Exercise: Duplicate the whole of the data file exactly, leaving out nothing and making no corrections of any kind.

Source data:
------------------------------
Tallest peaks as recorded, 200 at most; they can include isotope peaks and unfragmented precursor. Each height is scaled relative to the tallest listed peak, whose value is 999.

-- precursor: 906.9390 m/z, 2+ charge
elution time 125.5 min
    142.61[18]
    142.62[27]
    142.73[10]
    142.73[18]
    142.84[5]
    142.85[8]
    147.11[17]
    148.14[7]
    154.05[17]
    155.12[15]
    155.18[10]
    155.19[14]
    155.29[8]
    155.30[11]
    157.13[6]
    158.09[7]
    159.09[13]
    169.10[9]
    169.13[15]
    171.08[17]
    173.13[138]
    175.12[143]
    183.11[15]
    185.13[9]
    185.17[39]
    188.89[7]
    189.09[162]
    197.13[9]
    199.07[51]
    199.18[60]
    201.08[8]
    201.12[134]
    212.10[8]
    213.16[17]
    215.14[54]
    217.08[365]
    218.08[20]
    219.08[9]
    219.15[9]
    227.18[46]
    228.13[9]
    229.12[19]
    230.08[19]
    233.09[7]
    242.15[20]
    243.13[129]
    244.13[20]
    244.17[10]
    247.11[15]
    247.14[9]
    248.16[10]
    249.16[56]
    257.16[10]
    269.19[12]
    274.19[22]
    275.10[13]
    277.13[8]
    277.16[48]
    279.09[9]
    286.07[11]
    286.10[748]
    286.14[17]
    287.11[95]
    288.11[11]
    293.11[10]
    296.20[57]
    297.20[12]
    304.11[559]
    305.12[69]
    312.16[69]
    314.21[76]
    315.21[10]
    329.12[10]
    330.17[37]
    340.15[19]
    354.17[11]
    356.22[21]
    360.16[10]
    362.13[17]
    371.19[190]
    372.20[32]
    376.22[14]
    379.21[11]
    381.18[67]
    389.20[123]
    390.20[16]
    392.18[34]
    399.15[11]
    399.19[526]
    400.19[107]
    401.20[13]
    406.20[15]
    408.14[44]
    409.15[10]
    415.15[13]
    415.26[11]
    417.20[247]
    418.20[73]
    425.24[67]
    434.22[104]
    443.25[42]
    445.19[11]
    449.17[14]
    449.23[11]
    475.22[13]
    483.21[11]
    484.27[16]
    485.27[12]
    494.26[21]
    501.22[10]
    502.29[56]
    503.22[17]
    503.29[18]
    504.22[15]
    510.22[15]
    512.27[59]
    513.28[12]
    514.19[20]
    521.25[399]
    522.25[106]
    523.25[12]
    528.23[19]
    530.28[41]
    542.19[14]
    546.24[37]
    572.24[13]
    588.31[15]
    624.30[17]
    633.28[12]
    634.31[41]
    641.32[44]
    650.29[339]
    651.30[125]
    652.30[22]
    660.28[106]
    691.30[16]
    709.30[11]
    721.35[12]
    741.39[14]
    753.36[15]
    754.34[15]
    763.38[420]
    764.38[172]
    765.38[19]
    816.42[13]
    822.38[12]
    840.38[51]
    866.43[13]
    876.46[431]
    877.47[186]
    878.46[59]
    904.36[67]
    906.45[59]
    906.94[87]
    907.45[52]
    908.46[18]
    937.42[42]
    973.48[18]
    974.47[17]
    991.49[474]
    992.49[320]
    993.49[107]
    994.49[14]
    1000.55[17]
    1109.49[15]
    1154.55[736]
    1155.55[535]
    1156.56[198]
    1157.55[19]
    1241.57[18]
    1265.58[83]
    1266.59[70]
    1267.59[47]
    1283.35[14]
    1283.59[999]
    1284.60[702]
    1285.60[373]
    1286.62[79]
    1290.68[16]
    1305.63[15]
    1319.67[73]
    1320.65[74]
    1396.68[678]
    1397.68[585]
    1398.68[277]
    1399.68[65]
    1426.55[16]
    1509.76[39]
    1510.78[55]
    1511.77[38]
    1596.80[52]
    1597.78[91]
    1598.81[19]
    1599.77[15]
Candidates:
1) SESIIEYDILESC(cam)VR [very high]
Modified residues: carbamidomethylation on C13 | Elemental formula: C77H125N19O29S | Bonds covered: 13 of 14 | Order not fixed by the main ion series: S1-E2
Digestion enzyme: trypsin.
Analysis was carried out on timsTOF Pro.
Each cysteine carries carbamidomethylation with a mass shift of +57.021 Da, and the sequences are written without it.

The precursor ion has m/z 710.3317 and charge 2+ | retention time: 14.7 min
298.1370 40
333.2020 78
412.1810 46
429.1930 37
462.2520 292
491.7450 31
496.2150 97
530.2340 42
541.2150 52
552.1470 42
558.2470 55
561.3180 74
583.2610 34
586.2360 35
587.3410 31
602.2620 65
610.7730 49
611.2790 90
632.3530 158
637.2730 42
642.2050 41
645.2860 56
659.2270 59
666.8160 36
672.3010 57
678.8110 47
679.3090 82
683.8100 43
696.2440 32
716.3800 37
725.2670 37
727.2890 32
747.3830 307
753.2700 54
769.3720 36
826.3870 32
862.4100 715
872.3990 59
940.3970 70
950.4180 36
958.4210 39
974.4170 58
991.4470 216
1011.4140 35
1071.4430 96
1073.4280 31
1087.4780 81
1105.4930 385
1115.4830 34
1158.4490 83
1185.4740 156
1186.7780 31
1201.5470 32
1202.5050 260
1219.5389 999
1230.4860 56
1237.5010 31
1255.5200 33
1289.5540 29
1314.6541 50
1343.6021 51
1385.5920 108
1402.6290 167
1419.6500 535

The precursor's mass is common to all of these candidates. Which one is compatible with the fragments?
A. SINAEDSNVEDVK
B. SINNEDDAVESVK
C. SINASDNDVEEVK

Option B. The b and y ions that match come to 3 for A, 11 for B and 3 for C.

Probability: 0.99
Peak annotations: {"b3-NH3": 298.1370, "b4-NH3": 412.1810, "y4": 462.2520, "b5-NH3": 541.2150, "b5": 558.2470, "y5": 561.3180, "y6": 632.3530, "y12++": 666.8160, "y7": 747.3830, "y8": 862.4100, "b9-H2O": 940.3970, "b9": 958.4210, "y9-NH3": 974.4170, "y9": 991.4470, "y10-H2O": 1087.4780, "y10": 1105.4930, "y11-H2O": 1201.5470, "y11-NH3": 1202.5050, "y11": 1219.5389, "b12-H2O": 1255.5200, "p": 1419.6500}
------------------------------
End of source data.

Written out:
Tallest peaks as recorded, 200 at most; they can include isotope peaks and unfragmented precursor. Each height is scaled relative to the tallest listed peak, whose value is 999.

-- precursor: 906.9390 m/z, 2+ charge
elution time 125.5 min
    142.61[18]
    142.62[27]
    142.73[10]
    142.73[18]
    142.84[5]
    142.85[8]
    147.11[17]
    148.14[7]
    154.05[17]
    155.12[15]
    155.18[10]
    155.19[14]
    155.29[8]
    155.30[11]
    157.13[6]
    158.09[7]
    159.09[13]
    169.10[9]
    169.13[15]
    171.08[17]
    173.13[138]
    175.12[143]
    183.11[15]
    185.13[9]
    185.17[39]
    188.89[7]
    189.09[162]
    197.13[9]
    199.07[51]
    199.18[60]
    201.08[8]
    201.12[134]
    212.10[8]
    213.16[17]
    215.14[54]
    217.08[365]
    218.08[20]
    219.08[9]
    219.15[9]
    227.18[46]
    228.13[9]
    229.12[19]
    230.08[19]
    233.09[7]
    242.15[20]
    243.13[129]
    244.13[20]
    244.17[10]
    247.11[15]
    247.14[9]
    248.16[10]
    249.16[56]
    257.16[10]
    269.19[12]
    274.19[22]
    275.10[13]
    277.13[8]
    277.16[48]
    279.09[9]
    286.07[11]
    286.10[748]
    286.14[17]
    287.11[95]
    288.11[11]
    293.11[10]
    296.20[57]
    297.20[12]
    304.11[559]
    305.12[69]
    312.16[69]
    314.21[76]
    315.21[10]
    329.12[10]
    330.17[37]
    340.15[19]
    354.17[11]
    356.22[21]
    360.16[10]
    362.13[17]
    371.19[190]
    372.20[32]
    376.22[14]
    379.21[11]
    381.18[67]
    389.20[123]
    390.20[16]
    392.18[34]
    399.15[11]
    399.19[526]
    400.19[107]
    401.20[13]
    406.20[15]
    408.14[44]
    409.15[10]
    415.15[13]
    415.26[11]
    417.20[247]
    418.20[73]
    425.24[67]
    434.22[104]
    443.25[42]
    445.19[11]
    449.17[14]
    449.23[11]
    475.22[13]
    483.21[11]
    484.27[16]
    485.27[12]
    494.26[21]
    501.22[10]
    502.29[56]
    503.22[17]
    503.29[18]
    504.22[15]
    510.22[15]
    512.27[59]
    513.28[12]
    514.19[20]
    521.25[399]
    522.25[106]
    523.25[12]
    528.23[19]
    530.28[41]
    542.19[14]
    546.24[37]
    572.24[13]
    588.31[15]
    624.30[17]
    633.28[12]
    634.31[41]
    641.32[44]
    650.29[339]
    651.30[125]
    652.30[22]
    660.28[106]
    691.30[16]
    709.30[11]
    721.35[12]
    741.39[14]
    753.36[15]
    754.34[15]
    763.38[420]
    764.38[172]
    765.38[19]
    816.42[13]
    822.38[12]
    840.38[51]
    866.43[13]
    876.46[431]
    877.47[186]
    878.46[59]
    904.36[67]
    906.45[59]
    906.94[87]
    907.45[52]
    908.46[18]
    937.42[42]
    973.48[18]
    974.47[17]
    991.49[474]
    992.49[320]
    993.49[107]
    994.49[14]
    1000.55[17]
    1109.49[15]
    1154.55[736]
    1155.55[535]
    1156.56[198]
    1157.55[19]
    1241.57[18]
    1265.58[83]
    1266.59[70]
    1267.59[47]
    1283.35[14]
    1283.59[999]
    1284.60[702]
    1285.60[373]
    1286.62[79]
    1290.68[16]
    1305.63[15]
    1319.67[73]
    1320.65[74]
    1396.68[678]
    1397.68[585]
    1398.68[277]
    1399.68[65]
    1426.55[16]
    1509.76[39]
    1510.78[55]
    1511.77[38]
    1596.80[52]
    1597.78[91]
    1598.81[19]
    1599.77[15]
Candidates:
1) SESIIEYDILESC(cam)VR [very high]
Modified residues: carbamidomethylation on C13 | Elemental formula: C77H125N19O29S | Bonds covered: 13 of 14 | Order not fixed by the main ion series: S1-E2
Digestion enzyme: trypsin.
Analysis was carried out on timsTOF Pro.
Each cysteine carries carbamidomethylation with a mass shift of +57.021 Da, and the sequences are written without it.

The precursor ion has m/z 710.3317 and charge 2+ | retention time: 14.7 min
298.1370 40
333.2020 78
412.1810 46
429.1930 37
462.2520 292
491.7450 31
496.2150 97
530.2340 42
541.2150 52
552.1470 42
558.2470 55
561.3180 74
583.2610 34
586.2360 35
587.3410 31
602.2620 65
610.7730 49
611.2790 90
632.3530 158
637.2730 42
642.2050 41
645.2860 56
659.2270 59
666.8160 36
672.3010 57
678.8110 47
679.3090 82
683.8100 43
696.2440 32
716.3800 37
725.2670 37
727.2890 32
747.3830 307
753.2700 54
769.3720 36
826.3870 32
862.4100 715
872.3990 59
940.3970 70
950.4180 36
958.4210 39
974.4170 58
991.4470 216
1011.4140 35
1071.4430 96
1073.4280 31
1087.4780 81
1105.4930 385
1115.4830 34
1158.4490 83
1185.4740 156
1186.7780 31
1201.5470 32
1202.5050 260
1219.5389 999
1230.4860 56
1237.5010 31
1255.5200 33
1289.5540 29
1314.6541 50
1343.6021 51
1385.5920 108
1402.6290 167
1419.6500 535

The precursor's mass is common to all of these candidates. Which one is compatible with the fragments?
A. SINAEDSNVEDVK
B. SINNEDDAVESVK
C. SINASDNDVEEVK

Option B. The b and y ions that match come to 3 for A, 11 for B and 3 for C.

Probability: 0.99
Peak annotations: {"b3-NH3": 298.1370, "b4-NH3": 412.1810, "y4": 462.2520, "b5-NH3": 541.2150, "b5": 558.2470, "y5": 561.3180, "y6": 632.3530, "y12++": 666.8160, "y7": 747.3830, "y8": 862.4100, "b9-H2O": 940.3970, "b9": 958.4210, "y9-NH3": 974.4170, "y9": 991.4470, "y10-H2O": 1087.4780, "y10": 1105.4930, "y11-H2O": 1201.5470, "y11-NH3": 1202.5050, "y11": 1219.5389, "b12-H2O": 1255.5200, "p": 1419.6500}